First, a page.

All tasks added in hook_install_tasks() are run after all dependencies are installed and loaded, so you have access to pretty much everything you would in a normal Drupal module.

Changing and removing steps from the install process

hook_install_tasks_alter() allows changing or removing steps from the install process. For example, if you are building an install profile specifically for sites using a certain language, you might want to remove the localization steps and simply configure the language settings yourself.

hook_install_tasks_alter() takes two parameters: &$tasks and $install_state. The $tasks variable contains a structured array of all installation tasks like the one you returned in hook_install_tasks(). Here are the default tasks, in order, as defined by install_tasks():

A configuration page to select which profile to install. It doesn't make any sense to change this, because by the time your profile gets control, it will have already been chosen.
Allows choosing the language to use in the installer.
Loads the selected profile into memory.
Checks whether the current server meets the correct requirements for installing Drupal.
The form used to configure and rewrite settings.php.
Installs the system module so that the system can be bootstrapped, and installs the user module so that sessions can be recorded during bootstrap.
Does a full bootstrap of Drupal, loading all core functions and resources.
Installs and enables all modules on which the profile depends (as defined in the .info file), and then runs profilename_install() if it exists (as defined in the .install file).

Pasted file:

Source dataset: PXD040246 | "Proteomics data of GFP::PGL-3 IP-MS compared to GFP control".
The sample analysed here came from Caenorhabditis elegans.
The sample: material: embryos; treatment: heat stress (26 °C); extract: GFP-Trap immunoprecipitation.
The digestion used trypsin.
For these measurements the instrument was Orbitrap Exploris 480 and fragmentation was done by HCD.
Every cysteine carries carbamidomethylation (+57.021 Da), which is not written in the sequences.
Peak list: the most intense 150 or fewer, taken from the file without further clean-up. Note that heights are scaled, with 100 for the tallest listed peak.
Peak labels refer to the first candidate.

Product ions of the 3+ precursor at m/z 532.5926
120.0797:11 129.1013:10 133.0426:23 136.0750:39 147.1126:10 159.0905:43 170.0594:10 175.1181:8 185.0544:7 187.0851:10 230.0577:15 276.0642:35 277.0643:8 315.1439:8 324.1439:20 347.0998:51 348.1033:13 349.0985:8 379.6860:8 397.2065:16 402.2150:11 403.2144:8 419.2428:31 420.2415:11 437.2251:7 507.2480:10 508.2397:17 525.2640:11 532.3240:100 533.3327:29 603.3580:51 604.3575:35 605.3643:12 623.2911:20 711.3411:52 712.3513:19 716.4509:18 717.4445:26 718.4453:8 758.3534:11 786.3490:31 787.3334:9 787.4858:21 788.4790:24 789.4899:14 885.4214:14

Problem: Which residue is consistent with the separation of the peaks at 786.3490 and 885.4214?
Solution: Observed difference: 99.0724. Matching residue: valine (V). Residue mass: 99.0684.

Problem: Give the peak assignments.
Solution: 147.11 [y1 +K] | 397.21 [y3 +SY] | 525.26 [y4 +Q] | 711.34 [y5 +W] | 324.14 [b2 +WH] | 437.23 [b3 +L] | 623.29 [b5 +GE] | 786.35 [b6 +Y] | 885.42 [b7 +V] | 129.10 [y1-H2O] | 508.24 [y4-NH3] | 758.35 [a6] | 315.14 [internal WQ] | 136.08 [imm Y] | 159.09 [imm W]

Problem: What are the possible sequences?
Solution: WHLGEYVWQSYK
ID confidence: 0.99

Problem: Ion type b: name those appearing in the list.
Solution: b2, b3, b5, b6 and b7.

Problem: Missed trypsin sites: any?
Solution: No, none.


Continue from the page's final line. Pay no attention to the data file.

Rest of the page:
Import available languages into the system.
A form to configure site information and settings.
Profile tasks
Now any tasks defined by the current installation profile are run. Drupal has already been fully bootstrapped, all required modules are already installed and enabled, and the profile itself has also been "installed," so each task should have access to anything a normal Drupal module would be able to access.
Imports additional languages into the system if any have not yet been imported.
Performs final installation tasks (like clearing caches) and informs the user that the installation process is complete.

Altering forms

You can also alter forms displayed by the installer using hook_form_alter() and hook_form_FORM_ID_alter() just like you would alter forms in a normal module. The form IDs are the machine names of the tasks by default. You may want to do this to add additional fields to the install_configure_form step, for example. Most installation profiles will also want to include this snippet, which sets the default site name to the name of the server:

 * Implements hook_form_FORM_ID_alter().
function standard_form_install_configure_form_alter(&$form, $form_state) {
  // Pre-populate the site name with the server name.
  $form['site_information']['site_name']['#default_value'] = $_SERVER['SERVER_NAME'];

Inserting content into the database, and other useful functions

  • variable_set() and variable_get() are particularly useful to remember what your install tasks have already done. Just remember to use variable_del() to delete any temporary variables you've created when you're done.
  • If you need more fine-grained control than the dependencies[] in the .info file can give you, you may want to use module_enable() to enable a specific module during the install process. Enabling themes is similar, but setting the default, admin, and maintenance themes requires a little extra work.
  • drupal_set_title() allows you to set the title of the page as it appears at the top of the browser window.
  • Check the standard_install() function for examples of how to save various kinds of content in the database, including content types, taxonomies, user roles and permissions, input formats, fields, menu links, and RDF mappings.

Final notes

Be sure to check out how to create a drupal-org.make file if you want to distribute your profile on Drupal.org.